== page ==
"Iranian reports that the aircraft was over Iran are false," U.S. Central Command spokesman Navy Capt. Bill Urban said Thursday morning. "This was an unprovoked attack on a U.S. surveillance asset in international airspace."

In a midday briefing, Lt. Gen. Joseph Guastella, commander of U.S. Air Forces Central Command, clarified the position of the aircraft during an audio link session with reporters at the Defense Department, saying that the drone "had not violated Iranian airspace at any time during its mission."

Guastella said the U.S. drone was flying at high altitude and was 34 kilometers "from the nearest point" to Iran's coast when it was shot down by a surface-to-air missile fired by the Revolutionary Guard. He said the drone was operating in the Gulf of Oman and Strait of Hormuz and fell into international waters.

The general called the Iranian strike dangerous and irresponsible, adding that it occurred "in the vicinity of established air corridors, possibly endangering innocent civilians."

The Defense Department released a map showing the location of the U.S. Navy drone that was shot down by Iran, saying the craft was over international waters. U.S. Central Command/Screenshot by NPR hide caption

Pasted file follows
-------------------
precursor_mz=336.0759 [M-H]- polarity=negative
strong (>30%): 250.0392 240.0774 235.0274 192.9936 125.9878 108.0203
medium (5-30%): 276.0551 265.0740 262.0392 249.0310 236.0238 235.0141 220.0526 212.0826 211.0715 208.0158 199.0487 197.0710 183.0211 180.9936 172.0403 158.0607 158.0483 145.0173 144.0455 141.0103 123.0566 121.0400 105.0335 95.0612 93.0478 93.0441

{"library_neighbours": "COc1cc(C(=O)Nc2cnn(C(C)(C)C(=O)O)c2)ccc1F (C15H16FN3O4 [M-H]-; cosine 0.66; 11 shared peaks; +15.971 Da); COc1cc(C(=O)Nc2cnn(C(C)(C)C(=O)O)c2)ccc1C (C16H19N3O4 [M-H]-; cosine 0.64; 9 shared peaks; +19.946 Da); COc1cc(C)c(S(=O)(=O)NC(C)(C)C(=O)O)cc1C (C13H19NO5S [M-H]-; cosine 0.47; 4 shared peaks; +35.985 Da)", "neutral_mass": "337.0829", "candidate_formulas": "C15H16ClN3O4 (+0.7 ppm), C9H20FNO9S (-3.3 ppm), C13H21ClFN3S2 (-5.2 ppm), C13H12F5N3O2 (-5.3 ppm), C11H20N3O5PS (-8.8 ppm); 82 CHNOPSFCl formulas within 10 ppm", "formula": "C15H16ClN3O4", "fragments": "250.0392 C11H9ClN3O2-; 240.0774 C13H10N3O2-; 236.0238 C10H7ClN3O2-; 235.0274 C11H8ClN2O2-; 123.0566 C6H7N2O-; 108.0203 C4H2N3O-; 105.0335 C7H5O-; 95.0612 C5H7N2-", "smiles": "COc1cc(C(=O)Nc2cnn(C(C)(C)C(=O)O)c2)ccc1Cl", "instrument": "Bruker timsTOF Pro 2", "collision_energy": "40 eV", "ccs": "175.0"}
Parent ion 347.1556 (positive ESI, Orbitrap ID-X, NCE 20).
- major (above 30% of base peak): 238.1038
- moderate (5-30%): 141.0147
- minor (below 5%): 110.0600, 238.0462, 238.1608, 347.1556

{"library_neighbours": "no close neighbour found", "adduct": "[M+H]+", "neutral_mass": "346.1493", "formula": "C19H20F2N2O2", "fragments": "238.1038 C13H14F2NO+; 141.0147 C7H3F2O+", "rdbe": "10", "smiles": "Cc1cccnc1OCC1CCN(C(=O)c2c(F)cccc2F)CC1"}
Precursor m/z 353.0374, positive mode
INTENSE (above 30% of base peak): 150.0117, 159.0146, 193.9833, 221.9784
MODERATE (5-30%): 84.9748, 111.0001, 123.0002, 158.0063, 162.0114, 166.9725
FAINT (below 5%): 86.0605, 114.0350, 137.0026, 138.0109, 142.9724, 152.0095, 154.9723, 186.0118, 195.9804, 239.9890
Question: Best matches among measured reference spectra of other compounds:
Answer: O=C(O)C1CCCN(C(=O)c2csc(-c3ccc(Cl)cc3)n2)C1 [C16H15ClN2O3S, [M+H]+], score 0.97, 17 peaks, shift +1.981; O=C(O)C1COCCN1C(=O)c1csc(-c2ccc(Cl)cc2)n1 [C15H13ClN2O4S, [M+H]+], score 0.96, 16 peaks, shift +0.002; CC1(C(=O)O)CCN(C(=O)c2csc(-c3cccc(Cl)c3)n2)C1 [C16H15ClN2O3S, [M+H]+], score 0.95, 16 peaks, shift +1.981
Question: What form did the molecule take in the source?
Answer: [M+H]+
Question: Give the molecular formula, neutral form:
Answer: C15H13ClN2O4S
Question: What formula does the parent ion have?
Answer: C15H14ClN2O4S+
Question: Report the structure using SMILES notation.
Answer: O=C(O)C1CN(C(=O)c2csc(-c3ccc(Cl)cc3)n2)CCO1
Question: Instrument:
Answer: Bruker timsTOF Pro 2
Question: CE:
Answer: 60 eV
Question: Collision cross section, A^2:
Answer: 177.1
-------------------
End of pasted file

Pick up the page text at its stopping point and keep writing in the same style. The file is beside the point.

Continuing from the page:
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U.S. Central Command/Screenshot by NPR

The Defense Department released a map showing the location of the U.S. Navy drone that was shot down by Iran, saying the craft was over international waters.

U.S. Central Command/Screenshot by NPR

Gen. Hossein Salami, the Revolutionary Guard's commander, was quoted by The Associated Press as saying Iran does "not have any intention for war with any country, but we are ready for war."

Responding to the news of the shootdown, Trump said via Twitter, "Iran made a very big mistake!"

Iranian Foreign Minister Javad Zarif issued a tweet saying his country had "retrieved sections of the US military drone" in its territorial waters "where it was shot down."

Sen. Lindsey Graham took a hawkish position as he reacted to the news Thursday. "The only thing Iran and every other thuggish regime understands is strength and pain," he wrote in a statement.

"It is imperative the United States clearly inform the Iranians that any effort to increase uranium enrichment will be seen as a hostile act against the United States and our allies in Israel, and will not go unanswered," he added.

Graham said that any military response "should be focused on Iranian naval capabilities and the oil refineries which are the economic lifeblood of this murderous regime."

A screen grab of a video released by the Pentagon shows the smoke trail left after the U.S. drone was shot down over the Gulf of Oman. Iran says it downed the craft, claiming that it was in the country's airspace. U.S. Defense Department/Screenshot by NPR hide caption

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U.S. Defense Department/Screenshot by NPR